John R Kimberly
Henry Bower Professor of Entrepreneurial Management
Professor of Management
Professor of Health Care Management/Sociology
Executive Director, Wharton/INSEAD Alliance
Research Interests: health policy, institutional creation, managerial innovation, organizational change, organizational design
Address: 2109 Steinberg-Dietrich Hall, 3620 Locust Walk, Philadelphia, PA 19104
Office: (215) 898-7937
Office Fax: (215) 898-0401
PhD, Cornell University, 1970; MS, Cornell University, 1967; BA, Yale University, 1964
Organizational consultant, several organizations in the public and private sectors; Directorate for Science, Technology, and Industry, and Directorate for Scientific Affairs, Organization for Economic Cooperation and Development, Paris, France; Office of Technology Assessment, U.S. Congress; Association of American Medical Colleges, Robert Wood Johnson Foundation; Institute of Medicine, National Academy of Science
Academic Positions Held
Wharton: 1982-present (named Henry Bower Professor of Entrepreneurial Studies, 1989; Chairperson, Management Department, 1986-89). Previous appointments: Yale University; University of Illinois; Cornell University. Visiting appointments: Ecole Polytechnique, France; University of Paris-Dauphine; Ecole Superieure en Sciences Economiques et Commerciales (ESSEC), Paris; Novartis Professor of Healthcare Management, INSEAD
Professional Leadership 2005-2009
Editorial Board, British Journal of Management, 1990-present; Editorial Board, M@n@gement, 1998-2006; American Journal of Medical Quality, 2005-present; International Journal of Organizational Analysis, 2007-present
Corporate and Public Sector Leadership 2005-2009
Board Member, Greentree Community Health Foundation; Board Member, St. Regis Foundation; Board Member OESO Foundation; Board Board Member, Member, Arto Monaco Historical Society
John R Kimberly, C. Rye (2009), The Morphology of Innovation. In Rabi S. Bhagat and Richard M. Steers (Eds.), Handbook of Culture, Organization, and Work, Cambridge University Press, pp. 197-218.
John R Kimberly, G. de Pouvourville, Thomas D’Aunno, The Globalization of Managerial Innovation in Health Care (2008).
John R Kimberly, R. Martin (2008), Back from the Brink: Managerial Lessons from the Turnaround at the University of Pennsylvania Health System, Organizational Dynamics Abstract
John R Kimberly, H. Bouchikhi, The Soul of the Corporation. How to Manage the Identity of Your Company (2007).
John R Kimberly, C. Rye (2007), The Adoption of Innovations by Provider Organizations in Health Care, Medical Care Research and Review Abstract
John R Kimberly, R. Corredoira (2006), Industrial Evolution Through Consolidation: Implications for Addiction Treatment, Journal of Substance Abuse Treatment Abstract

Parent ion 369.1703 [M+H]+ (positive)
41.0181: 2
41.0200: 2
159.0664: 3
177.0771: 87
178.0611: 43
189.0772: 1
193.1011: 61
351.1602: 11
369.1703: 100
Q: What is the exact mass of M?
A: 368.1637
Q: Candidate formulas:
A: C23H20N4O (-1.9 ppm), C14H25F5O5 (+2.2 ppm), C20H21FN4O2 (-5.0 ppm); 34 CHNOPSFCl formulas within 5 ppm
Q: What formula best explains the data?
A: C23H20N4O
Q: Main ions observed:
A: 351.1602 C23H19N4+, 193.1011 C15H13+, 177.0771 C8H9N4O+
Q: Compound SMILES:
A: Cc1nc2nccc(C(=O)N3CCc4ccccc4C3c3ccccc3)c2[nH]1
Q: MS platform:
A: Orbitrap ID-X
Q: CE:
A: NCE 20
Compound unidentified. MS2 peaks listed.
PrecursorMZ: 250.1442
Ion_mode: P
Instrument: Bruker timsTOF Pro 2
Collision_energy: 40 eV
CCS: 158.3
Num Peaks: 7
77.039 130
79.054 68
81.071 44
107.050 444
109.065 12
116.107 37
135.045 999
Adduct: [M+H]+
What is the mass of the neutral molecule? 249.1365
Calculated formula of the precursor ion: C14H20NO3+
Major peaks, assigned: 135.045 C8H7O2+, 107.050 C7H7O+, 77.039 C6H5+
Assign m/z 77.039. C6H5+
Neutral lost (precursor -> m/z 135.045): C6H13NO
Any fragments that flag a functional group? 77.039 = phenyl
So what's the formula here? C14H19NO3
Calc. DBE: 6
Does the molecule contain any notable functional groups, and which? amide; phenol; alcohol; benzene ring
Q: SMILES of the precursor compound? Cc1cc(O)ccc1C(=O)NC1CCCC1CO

H. Gatignon, John R Kimberly, eds., The INSEAD Wharton Alliance on Globalization (2004).
In The News
Knowledge @ Wharton
HCMG213 - Health Care Strategy and Management: the Business of Health Care
This course presents an overview of the business of health and how a variety of health care organizations have gained, sustained, and lost competitive advantage amidst intense competition, widespread regulation, high interdependence, and massive technological, economic, social and political changes. Specifically, we evaluate the challenges facing health care organizations using competitive analysis, identify their past responses, and explore the current strategies they are using to manage these challenges (and emerging ones) more effectively. Students will develop generalized skills in competitive analysis and the ability to apply those skills in the specialized analysis of opportunities in producer (e.g. biopharmaceutical, medical product, information technology), purchaser (e.g. insurance), and provider (e.g. hospitals, nursing homes, physician) organizations and industry sectors. The course is organized around a number of readings, cases, presentations, and a required project.
MGMT246 - Social Innovation and Social Enterprise
Social innovation is very much in the news these days as we search for alternative ways of organizing, managing, delivering and financing a variety of products and services that meet needs not met by traditional markets and organizational arrangements. The enterprises formed to deliver these products and services, some of which are not-for-profits and some for-profits, are what we call "social enterprises", and have generated a great deal of enthusiasm and media coverage. Yet not all of these enterprises succeed financially or have social impact, and little is known about why some succeed where others fail.